Following a story this week that a Key Stage 1 SAT spelling test had been accidentally printed as a sample test paper, focus was placed on the Department for Education’s incompetence. Russell Hobby, chair of the National Association of Head Teachers, voiced his concerns to Education Minister Nick Gibb, saying that the error “undermines confidence in the administration of primary tests.” The Department for Education has since cancelled this year’s new spelling and grammar assessment, to the incredulity of seven to eleven year olds across the country, who once again have been outsmarted by the bureaucratic Orwellian machine which is our education system.
But with the conclusion of this event resulting in a ‘victory’ for Whitehall in a Dickensian show of power over primary school children, the real question is why it is such a bad thing that children should pass their exams through a memorised knowledge of the subject material. Instead, they are to be dragged through years of gruelling tests designed purely to separate out successes from failures, humouring our broken education system.
Those of us naive enough to suggest that our education system should be designed to create a maximum number of successes – that is, a world where 100% pass rates would be a good thing – might wonder where the harm is in letting children have the answers before their exams. That, after all, is the nature of study and revision; our examination processes largely revolve around remembering certain facts and transferring them onto paper anyway. Whether it is the dates of battles in history, or the themes of Shakespeare, or the types of igneous rocks, methods of assessment test memory, not knowledge. For those of you screaming out that applicable skills, such as being able to identify themes in a piece of text, are also tested, let’s be clear; memorising a particular exam technique such as feminist critique is no different than memorising trigonometry, or algebra, or subtraction.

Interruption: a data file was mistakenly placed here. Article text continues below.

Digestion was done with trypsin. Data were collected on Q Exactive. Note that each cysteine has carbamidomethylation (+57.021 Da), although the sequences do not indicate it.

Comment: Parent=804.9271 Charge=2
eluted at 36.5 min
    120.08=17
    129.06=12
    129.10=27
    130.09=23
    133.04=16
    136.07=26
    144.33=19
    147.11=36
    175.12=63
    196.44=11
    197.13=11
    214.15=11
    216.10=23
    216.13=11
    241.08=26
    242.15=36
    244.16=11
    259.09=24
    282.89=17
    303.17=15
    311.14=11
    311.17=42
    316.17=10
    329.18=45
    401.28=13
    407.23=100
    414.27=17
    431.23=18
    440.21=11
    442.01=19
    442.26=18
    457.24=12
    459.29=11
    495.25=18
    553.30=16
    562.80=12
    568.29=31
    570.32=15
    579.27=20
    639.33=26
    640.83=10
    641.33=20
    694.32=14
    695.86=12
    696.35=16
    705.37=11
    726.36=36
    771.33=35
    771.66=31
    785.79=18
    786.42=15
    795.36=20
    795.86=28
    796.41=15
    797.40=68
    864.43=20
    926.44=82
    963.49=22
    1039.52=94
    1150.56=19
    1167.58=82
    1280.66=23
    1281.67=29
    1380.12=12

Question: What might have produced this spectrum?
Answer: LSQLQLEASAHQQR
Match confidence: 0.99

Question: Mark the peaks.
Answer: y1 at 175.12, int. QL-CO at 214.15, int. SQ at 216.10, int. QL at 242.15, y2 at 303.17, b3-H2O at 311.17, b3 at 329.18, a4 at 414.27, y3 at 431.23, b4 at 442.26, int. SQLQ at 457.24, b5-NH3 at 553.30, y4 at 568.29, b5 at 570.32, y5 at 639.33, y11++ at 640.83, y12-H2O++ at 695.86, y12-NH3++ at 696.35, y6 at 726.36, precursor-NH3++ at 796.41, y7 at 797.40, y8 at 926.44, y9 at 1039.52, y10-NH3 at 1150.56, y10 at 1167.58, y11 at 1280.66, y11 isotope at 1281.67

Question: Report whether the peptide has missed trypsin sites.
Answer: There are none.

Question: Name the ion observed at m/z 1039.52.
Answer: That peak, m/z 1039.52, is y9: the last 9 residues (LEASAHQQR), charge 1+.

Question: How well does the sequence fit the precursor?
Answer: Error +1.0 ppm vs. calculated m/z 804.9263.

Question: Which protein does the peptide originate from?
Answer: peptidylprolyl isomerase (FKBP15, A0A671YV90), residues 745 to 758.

In the case of spelling in particular, it is clear that any test must be based upon memory and vocabulary strength, and that the successful outcome of a spelling education is a person who is able to spell adequately in order to write competently. A spelling test should contain a variety of simple and complex words to test the vocabularies of children; but it is surely perverse to test their skill in spelling with words that they don’t know, merely to distinguish between children who are able to make educated guesses with those who aren’t.
What are our examinations supposed to be testing anyway? The idea of a universal Intelligence Quotient (IQ) has already been dismissed as a scientific myth, so the idea that children should differentiated through unpredictability is archaic and simply unfounded. That is, unless our education system is not designed to nurture and grade practically useful skills, but to create a hierarchical separation of children for some perverse, capitalistic ideal. People should to be able to write a cheque, open a bank account, write a letter and speak clearly voicing their opinions and concerns. They need to be able to participate in local politics. Yet so much of our education involves learning medieval history, practicing archaic manual forms of mathematics, and studying the poetry of Tennyson, that our children lack basic life skills when they emerge from school. The current system, based on some ill-gotten idea that competition and perpetual assessment should underpin education, has also been accused of discriminating against girls, who prefer co-operation to ‘beating’ their classmates when it comes to exams and achievements.
What is particularly frightening both from a social and political point of view is that neither the government, nor senior figures such as Mr Hobby, have any idea what our education system is supposed to do. Clearly, in their eyes, it is undesirable that an entire year of children are able to spell. League tables, applications, feeder schools, entry requirements and postcode lotteries; the reality of our education system is that it has become so tied up in the competitive spirit, sowed by Margaret Thatcher and Tony Blair, that it has lost its principle tenet – that our children should benefit from an education to the maximum degree possible, to furnish themselves, our economy, and our collective future.
It is time for our education system to have a radical overhaul. Because, for the time being, Britain’s school system continues to be a stressful and damaging environment for children – an environment of competition and hierarchy designed to arbitrarily separate failures and successes.